What is gynecomastia?
Gynecomastia is an increased amount of breast tissue in those assigned male at birth.
What to know about gynecomastia:
- Gynecomastia is common during adolescence due to the hormonal changes that come with puberty.
- About half of males between 12 and 16 experience gynecomastia in one or both breasts.
- For most people with pubertal gynecomastia, the breast mound will flatten within approximately two years of onset, and medical treatment or surgery is not needed.
- If breasts don’t flatten or remain unchanged as your child ages, or if gynecomastia causes significant emotional or psychological distress, surgical and non-surgical treatments are available.
- Gynecomastia varies in severity:
Grade I: Small breast enlargement with localized button of tissue that is concentrated around the areola.
Grade II: Moderate breast enlargement exceeding areola boundaries with edges that are indistinct from the chest.
Grade III: Moderate breast enlargement exceeding areola boundaries with edges that are distinct from the chest with skin redundancy present.
Grade IV: Marked breast enlargement with skin redundancy and feminization of the breast.
How we care for gynecomastia
The Adolescent Breast Center at Boston Children’s Hospital is one of the first in the country dedicated exclusively to evaluating and treating breast disorders and conditions in children, teens, and young adults through surgical and non-surgical treatments. Our program includes providers from surgery and plastic surgery, adolescent and young adult medicine, and social work who work together to treat all physical and psychological aspects of gynecomastia.
Gynecomastia | Symptoms & Causes
What are the symptoms of gynecomastia?
The most common symptoms of gynecomastia are enlarged breast mounds that can be painful or tender. The breast mounds may also feel rubbery or firm.
What causes gynecomastia?
Gynecomastia is most often caused by hormonal changes during puberty, but it can also be a result of or exacerbated by genetics, obesity, or certain medications and drugs.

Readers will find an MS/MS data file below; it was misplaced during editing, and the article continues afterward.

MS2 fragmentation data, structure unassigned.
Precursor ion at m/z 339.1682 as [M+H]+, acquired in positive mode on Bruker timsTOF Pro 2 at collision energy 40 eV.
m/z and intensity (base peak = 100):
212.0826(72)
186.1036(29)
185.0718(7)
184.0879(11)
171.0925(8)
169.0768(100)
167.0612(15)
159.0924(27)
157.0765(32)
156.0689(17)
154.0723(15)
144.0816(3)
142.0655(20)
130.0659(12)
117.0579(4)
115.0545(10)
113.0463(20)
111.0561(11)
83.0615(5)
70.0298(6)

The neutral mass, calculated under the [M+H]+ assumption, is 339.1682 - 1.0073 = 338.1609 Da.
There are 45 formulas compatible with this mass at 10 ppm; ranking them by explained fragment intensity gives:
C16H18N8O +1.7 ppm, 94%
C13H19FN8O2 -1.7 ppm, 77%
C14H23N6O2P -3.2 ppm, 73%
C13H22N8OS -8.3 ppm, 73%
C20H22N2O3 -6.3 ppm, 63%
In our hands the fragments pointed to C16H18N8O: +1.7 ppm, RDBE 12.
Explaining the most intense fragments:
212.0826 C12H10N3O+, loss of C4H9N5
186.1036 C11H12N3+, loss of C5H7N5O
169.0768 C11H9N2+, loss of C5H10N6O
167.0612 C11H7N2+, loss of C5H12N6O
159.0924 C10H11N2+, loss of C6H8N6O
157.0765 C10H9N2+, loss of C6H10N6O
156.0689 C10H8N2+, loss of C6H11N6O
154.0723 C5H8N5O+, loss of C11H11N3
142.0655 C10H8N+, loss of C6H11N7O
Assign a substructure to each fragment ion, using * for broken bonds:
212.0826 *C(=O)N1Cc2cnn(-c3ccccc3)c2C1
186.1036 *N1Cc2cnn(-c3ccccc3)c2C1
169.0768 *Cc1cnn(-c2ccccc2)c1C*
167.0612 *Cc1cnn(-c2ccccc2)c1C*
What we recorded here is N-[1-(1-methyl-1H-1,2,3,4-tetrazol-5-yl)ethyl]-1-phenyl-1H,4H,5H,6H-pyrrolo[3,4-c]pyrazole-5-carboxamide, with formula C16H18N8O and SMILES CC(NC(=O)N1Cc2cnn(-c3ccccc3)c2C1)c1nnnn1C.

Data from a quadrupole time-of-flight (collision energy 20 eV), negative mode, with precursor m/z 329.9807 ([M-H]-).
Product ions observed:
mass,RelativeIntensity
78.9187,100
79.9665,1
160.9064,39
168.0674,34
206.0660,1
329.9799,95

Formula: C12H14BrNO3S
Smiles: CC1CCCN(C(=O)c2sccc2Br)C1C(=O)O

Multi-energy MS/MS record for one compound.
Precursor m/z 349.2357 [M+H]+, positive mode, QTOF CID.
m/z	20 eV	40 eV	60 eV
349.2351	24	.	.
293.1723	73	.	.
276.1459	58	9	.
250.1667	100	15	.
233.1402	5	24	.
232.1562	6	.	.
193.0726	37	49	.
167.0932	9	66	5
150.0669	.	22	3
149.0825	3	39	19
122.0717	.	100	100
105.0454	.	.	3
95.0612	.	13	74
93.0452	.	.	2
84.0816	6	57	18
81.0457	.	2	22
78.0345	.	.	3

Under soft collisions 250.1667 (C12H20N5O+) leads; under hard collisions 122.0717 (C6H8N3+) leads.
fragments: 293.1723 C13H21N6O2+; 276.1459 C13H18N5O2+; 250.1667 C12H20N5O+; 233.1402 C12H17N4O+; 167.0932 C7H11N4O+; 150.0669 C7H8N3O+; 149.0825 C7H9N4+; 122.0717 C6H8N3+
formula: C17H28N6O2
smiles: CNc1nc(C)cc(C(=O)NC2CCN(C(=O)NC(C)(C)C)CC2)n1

In rare cases, gynecomastia can be caused by a tumor or certain genetic disorders and conditions, such as Klinefelter syndrome, a condition in which male babies are born with an extra X chromosome.
Gynecomastia | Diagnosis & Treatments
How is gynecomastia diagnosed?
To rule out any underlying disorders or conditions, your child’s physician will ask about their health and medical history and do a physical exam.
How is gynecomastia treated?
In most cases, no treatment is needed for gynecomastia because the breast gland diminishes during puberty. However, if gynecomastia continues for more than two years without any improvement, we will work closely with Adolescent and Young Adult Medicine and Endocrinology to explore other causes, such as hormonal imbalances.
Non-surgical care for gynecomastia
Non-surgical care for gynecomastia includes emotional support, compression shirts and, in some cases, medication.
Surgical treatment for gynecomastia
We consider surgery for gynecomastia when no further involution is expected based on your child’s age and development, or when excessively large or abnormal breast growth causes pain or interferes with your child’s quality of life.
Surgical techniques include:
- Surgical tissue removal
- Peri-areolar incision: Glandular and fatty tissue is directly removed through an incision along the lower perimeter of the areola.
- Double incision and free nipple grafting: After an incision is made, excess glandular, fatty tissue, and skin is removed to achieve a male-appearing chest contour. Nipple grafting involves removing the nipple and placing it back on to the chest as a skin graft.
- Other techniques: Your child’s surgeon will discuss whether other surgical options are the best fit.
What to expect after surgery
Full recovery from gynecomastia surgery typically takes four to six weeks. Most patients return to school and light activity about a week after surgery. Your child’s care team will work closely with you and your child to navigate the best recovery plan.
During the first week after surgery, your child will need to wear a snug compression vest continuously. Bathing or showering must be modified to keep the vest dry all the time. In some cases, drainage tubes are placed during the surgery and may need to stay in place for one week. Drains are removed in the surgeon’s office.
Plan on limiting physical activity such as exercising, weightlifting, and other sports for 4-6 weeks after surgery. Your child’s surgical team will discuss specific restrictions based on your child’s activities.